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Judicialization, Iraq and its aftermath...

A British Army Snatch Land Rover (credit: UK Ministry of Defence)

(BRUSSELS2) At the time when we were discussing “judicialization” and the risks for the armies at IHEDN, the Institute of Advanced National Defense Studies, a new stage had been reached across the Channel. Families of four soldiers injured or killed in Iraq have obtained from the Court of Appeal recognition of the merits of a legal action against the Ministry of Defense for negligence and having failed in its obligations by not providing the correct or adequate equipment. One of the soldiers was hit in the first days of the war by friendly fire from a Challenger 2 tank, two others were seriously injured. Other cases involve the Snatch Land Rover, a protected patrol vehicle designed to travel in “low threat” areas, which exploded. Details and analysis for subscribers B2 club – to subscribe online, it’s here.

All things considered - as the facts and events are so different, we cannot help but think of the tragedy of Uzbin which struck the French elements in Afghanistan in the summer of 2008 and of the legal proceedings initiated by certain families. We can actually discuss the arrival of justice in the military sphere. And opinions in the military sphere are often negative. In my opinion, this opinion must be put into perspective. Of course, we can estimate, as the philosopher Monique Castillo says, that we are witnessing a victory of the individual over the collective or that through the questioning of “responsibility” we are attacking “legitimacy”. ”. It’s very fair and very philosophical. But this is not enough to justify an attitude of withdrawal... The movement of “judicialization” today affects all subjects of society. And it is not abnormal that the defense is spared. Especially since certain elements - the under-equipment in certain operations, the fact that soldiers are obliged to equip themselves (a recurring problem in several armies in the world) - still raise questions.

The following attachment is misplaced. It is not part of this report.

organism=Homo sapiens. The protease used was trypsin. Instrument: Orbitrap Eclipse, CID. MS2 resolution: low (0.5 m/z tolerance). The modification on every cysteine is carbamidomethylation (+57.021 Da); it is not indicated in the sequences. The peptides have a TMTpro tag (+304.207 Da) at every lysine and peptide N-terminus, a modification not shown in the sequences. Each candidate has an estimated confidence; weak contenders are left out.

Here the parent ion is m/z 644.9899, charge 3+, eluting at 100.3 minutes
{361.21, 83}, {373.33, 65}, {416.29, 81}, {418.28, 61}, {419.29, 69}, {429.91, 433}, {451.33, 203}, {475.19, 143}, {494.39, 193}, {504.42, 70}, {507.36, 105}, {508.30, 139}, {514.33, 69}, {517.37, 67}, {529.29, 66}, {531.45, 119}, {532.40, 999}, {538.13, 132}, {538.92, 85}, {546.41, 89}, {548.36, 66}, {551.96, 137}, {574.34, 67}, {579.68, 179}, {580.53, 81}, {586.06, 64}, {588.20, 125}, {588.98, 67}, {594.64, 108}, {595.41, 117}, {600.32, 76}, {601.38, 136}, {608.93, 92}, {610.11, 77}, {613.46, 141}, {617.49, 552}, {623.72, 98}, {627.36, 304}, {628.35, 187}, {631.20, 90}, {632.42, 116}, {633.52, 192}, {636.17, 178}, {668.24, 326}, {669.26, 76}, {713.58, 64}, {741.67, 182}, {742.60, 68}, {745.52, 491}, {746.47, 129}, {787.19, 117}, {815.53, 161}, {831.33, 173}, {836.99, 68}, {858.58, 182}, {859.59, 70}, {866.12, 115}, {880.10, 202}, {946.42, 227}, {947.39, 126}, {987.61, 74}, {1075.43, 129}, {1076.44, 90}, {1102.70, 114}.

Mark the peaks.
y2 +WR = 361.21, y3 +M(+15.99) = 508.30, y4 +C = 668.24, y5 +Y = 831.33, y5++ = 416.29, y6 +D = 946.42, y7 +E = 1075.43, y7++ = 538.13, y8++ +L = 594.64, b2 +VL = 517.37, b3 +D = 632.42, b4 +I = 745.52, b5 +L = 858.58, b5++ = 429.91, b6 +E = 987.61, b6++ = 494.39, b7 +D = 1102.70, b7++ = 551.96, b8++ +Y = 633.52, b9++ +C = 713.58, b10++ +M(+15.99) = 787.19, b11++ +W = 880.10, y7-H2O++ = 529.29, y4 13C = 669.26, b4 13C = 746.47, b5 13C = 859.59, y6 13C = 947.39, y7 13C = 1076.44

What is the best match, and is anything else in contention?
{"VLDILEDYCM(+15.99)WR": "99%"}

It therefore seems normal that the duty of “protection” that the State must assume towards its agents does not have a notable exception, that of the army, where the duty of protection is no more crucial than elsewhere. It is not thus intervening in the “course of the battle” to ask this question and even, with supreme audacity, to answer it. If families and soldiers take legal action, it is perhaps because somewhere, they did not have the feeling of being heard, recognized, listened to. This too is part of the nature of human relationships today. Equal treatment and no longer an infantilizing feeling. A little judicial balance would therefore not be so superfluous. How to frame this notion of “negligence”. Should we proceed in the way we assess strict liability or liability for gross negligence in administrative law? Or in civil or criminal law, medical error? The question remains open… But it deserves to be asked.

Nicolas Gros Verheyde

Chief editor of the B2 site. Graduated in European law from the University of Paris I Pantheon Sorbonne and listener to the 65th session of the IHEDN (Institut des Hautes Etudes de la Défense Nationale. Journalist since 1989, founded B2 - Bruxelles2 in 2008. EU/NATO correspondent in Brussels for Sud-Ouest (previously West-France and France-Soir).